14. Interesting article, Craig. One of the factors that the researchers seem to have left out is: Ego. Winemaker/Vineyard owner's egos go a long way when pricing the wine comes up. The old formula from UC Davis says that to find the price of the bottle, divide the price per ton by 100. This actually seems to work in the $15-$40 range. After that, are people really paying $8,000-$12,000 a ton for grapes? I don't think so. That is the ego part. 2 years ago a salesman brought me a first release of a merlot from Napa Valley. The wine cost $100 a bottle wholesale ($150 retail, $225 restaurant price). First release. No track record. When I asked why it cost so much, the answer was ....blah blah blah French winemaker......blah blah blah Jess Jackson thinks its worth that.....blah blah blah. The same wine, 3 vintages later, is on the market now for $60 wholesale, despite good ratings from Parker. Go figure.
  15. That's exactly what the French have been doing for centuries. Not every grape variety reaches full potential every year. In years where they do, it is a great classic vintage. In years where the cabernet sauvignon fails, more merlot and cabernet franc are used, giving forward wines. In years where the merlot fails, cabernet sauvignon makes up the larger part of the blend giving backward, hard wines. Its all a balancing act.
  16. No, not really. Perhaps I was there on an off night. I think it is the grandest restaurant in the area, and that it has great potential.
  17. This was the dish that I re-named the "Quivering Nipple".
  18. Craig, I just checked my inventory: I paid $67.96 wholesale for the XL, that means retail @$100! The '95 is as good a Montus as I have ever tasted.
  19. I think this place is a work in progress.
  20. Well, then, I defer. Haven't been to Ben's. Sietsema is high on Stoney's on L Street. My recollections are different.
  21. Jaleo is fun for lunch. Order a bottle of sherry, not wine, to go with it. Hotel Washington is ONLY good for cocktails. They even manage to screw them up. Don't even think of eating there. The view is killer. Have lunch at Charlie Palmer Steak, Bis, or the Prime Rib. At the Rib, ask for the lobster salad. Make sure to wear a jacket, also. (Yes, even at lunch!)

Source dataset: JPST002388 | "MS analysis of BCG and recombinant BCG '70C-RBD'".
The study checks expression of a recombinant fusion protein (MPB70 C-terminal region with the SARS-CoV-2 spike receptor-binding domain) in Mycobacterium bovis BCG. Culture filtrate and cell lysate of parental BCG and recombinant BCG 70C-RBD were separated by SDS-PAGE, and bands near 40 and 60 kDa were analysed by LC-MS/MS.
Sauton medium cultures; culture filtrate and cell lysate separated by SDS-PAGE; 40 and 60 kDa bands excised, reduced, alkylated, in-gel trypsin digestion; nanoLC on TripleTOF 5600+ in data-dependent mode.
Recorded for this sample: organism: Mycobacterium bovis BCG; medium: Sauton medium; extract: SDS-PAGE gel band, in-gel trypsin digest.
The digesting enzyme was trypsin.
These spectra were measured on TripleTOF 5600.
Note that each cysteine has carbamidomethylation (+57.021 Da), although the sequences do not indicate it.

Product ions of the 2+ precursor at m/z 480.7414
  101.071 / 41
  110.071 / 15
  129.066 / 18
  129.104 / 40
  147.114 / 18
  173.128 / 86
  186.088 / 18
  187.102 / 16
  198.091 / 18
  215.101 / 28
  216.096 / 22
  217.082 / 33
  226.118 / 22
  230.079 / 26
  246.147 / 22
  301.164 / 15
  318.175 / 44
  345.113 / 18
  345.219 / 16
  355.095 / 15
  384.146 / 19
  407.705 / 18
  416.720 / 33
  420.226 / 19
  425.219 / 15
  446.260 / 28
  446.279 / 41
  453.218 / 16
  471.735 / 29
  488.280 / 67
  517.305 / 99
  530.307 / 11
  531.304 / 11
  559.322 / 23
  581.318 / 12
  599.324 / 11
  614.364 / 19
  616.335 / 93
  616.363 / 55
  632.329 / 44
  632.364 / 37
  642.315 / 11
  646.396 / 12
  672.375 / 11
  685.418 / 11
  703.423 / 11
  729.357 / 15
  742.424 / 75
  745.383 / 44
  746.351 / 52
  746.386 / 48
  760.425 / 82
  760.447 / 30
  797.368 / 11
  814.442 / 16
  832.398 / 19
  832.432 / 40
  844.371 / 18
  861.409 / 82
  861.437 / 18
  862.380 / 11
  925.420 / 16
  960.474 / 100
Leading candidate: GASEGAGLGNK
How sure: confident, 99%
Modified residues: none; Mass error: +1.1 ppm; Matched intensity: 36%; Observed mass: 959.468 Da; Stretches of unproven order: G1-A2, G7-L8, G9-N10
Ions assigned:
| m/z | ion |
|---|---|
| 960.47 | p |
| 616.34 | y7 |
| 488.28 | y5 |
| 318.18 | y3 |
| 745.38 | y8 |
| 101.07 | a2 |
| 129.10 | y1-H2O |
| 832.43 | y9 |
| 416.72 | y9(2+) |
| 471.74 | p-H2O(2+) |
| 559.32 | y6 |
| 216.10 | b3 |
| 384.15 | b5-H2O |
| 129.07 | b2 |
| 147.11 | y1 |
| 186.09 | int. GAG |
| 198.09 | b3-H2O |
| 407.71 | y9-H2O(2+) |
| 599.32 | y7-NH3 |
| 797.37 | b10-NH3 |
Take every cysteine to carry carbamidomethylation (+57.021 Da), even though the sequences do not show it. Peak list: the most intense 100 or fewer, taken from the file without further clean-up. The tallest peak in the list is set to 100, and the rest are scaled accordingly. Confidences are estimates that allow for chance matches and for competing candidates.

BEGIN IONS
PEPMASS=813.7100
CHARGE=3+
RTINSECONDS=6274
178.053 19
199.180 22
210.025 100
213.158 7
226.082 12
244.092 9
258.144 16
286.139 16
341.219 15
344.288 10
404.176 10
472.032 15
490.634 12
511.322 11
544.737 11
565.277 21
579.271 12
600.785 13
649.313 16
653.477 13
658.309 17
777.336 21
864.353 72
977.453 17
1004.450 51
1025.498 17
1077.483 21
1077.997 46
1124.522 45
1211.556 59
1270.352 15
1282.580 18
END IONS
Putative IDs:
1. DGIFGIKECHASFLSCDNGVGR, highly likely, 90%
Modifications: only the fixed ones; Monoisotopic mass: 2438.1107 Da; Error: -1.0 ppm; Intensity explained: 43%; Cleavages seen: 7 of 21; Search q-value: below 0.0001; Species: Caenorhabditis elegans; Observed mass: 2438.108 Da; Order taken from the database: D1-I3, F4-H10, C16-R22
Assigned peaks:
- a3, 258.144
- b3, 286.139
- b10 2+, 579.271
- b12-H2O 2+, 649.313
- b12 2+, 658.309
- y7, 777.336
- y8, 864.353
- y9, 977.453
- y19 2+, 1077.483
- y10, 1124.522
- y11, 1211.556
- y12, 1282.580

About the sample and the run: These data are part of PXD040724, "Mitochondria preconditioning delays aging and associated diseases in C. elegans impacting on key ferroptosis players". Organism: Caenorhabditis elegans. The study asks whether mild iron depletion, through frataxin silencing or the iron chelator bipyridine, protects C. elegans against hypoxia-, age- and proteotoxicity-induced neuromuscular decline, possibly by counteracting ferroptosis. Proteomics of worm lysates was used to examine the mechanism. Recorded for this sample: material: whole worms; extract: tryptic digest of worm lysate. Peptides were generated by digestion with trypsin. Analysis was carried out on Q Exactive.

22. Steve, This is what I know: GWU owns the building. I live in the neighborhood, they've been buying like crazy recently. They bought the famous Watergate Howard Johnson's and turned it into a dorm. They also own One Washington Circle Hotel. GWU Inn and One Washington Circle are managed by the former owner: Conrad Cafritz/Potomac Hotel Group. The consultant working with the university on the food service in their boutique hotels is my friend Janet Cam. She hooked up George Veitsch at Circle Bistro. She has limited if any involvement at Nectar. The drag part at Nectar is room service and breakfast, by the way. Those are not fun.
  23. Hop the metro to Silver Spring. The Tastee Diner is the epitome of this genre. Years ago, the Trio Restaurant at the corner of 17th and Q St. NW DC was the spot. I don't know about today. The waitresses with the banana curls are all gone........
  24. Paul, Chateau Montus Cuvée XL 1995 is still in the market. Though not cheap (@$70), it will give you perfect example of what this wine is all about. It defines the term "sauvage". As far as drinking blood is concerned...... my friend Bob Parker once left a half bottle of Bodegas Mauro 1995 Riserva for me at the restaurant to taste. As I sipped it, I tried to think what food could possibly accompany this wine. The image that popped into my head was that of a lion eating a freshly killed gazelle on the Serengeti Plain. Perfect match!